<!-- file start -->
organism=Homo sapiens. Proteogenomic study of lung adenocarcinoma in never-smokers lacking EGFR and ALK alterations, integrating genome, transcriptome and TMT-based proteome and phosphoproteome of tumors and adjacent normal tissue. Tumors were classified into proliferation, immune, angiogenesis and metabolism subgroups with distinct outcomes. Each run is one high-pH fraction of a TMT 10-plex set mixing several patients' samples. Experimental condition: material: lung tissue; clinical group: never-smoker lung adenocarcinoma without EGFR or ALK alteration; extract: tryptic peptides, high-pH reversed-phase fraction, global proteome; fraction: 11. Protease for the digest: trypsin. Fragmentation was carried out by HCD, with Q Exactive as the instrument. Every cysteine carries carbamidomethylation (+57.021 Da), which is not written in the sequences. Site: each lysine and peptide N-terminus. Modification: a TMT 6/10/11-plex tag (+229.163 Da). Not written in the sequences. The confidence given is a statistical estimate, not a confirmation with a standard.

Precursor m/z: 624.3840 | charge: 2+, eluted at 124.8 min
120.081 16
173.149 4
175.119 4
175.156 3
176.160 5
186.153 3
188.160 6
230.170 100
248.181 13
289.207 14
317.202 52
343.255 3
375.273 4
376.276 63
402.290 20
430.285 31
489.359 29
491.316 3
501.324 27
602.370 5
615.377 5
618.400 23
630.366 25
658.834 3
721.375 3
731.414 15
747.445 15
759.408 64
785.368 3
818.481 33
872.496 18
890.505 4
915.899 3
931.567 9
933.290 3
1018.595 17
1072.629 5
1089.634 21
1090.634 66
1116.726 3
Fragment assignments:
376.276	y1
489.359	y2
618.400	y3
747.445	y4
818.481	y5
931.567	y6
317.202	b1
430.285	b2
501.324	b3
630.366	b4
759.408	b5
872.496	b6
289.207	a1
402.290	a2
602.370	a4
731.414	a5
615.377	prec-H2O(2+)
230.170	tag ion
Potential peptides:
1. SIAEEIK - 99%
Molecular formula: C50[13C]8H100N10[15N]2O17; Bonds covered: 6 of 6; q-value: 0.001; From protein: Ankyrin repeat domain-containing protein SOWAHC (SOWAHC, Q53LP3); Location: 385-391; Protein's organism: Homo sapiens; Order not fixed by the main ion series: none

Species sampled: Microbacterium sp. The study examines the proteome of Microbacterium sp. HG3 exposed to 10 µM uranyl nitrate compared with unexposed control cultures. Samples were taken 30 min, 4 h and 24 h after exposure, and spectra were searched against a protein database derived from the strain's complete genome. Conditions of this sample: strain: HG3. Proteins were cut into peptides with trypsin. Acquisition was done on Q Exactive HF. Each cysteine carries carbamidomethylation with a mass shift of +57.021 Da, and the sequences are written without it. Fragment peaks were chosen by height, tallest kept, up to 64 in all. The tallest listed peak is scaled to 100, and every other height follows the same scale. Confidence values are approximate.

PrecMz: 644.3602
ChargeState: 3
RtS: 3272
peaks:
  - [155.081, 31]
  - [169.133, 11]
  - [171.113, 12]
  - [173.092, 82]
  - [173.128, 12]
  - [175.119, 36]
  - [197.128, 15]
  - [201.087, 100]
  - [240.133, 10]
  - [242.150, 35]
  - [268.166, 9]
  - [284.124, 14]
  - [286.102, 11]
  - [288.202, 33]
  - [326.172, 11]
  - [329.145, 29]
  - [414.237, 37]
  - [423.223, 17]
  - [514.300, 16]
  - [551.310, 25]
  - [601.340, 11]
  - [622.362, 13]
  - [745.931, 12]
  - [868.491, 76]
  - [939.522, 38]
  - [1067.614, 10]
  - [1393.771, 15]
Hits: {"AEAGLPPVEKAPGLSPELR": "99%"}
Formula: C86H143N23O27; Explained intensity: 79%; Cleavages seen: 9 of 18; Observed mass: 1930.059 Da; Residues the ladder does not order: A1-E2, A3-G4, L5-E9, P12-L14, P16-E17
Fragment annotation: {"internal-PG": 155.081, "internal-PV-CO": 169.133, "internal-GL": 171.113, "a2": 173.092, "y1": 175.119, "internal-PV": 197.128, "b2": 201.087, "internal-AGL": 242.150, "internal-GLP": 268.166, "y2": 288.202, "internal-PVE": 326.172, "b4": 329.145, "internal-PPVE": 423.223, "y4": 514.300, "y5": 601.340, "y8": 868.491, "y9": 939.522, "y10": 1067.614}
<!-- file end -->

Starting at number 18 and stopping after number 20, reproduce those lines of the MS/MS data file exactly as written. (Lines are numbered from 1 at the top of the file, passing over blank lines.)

430.285 31
489.359 29
491.316 3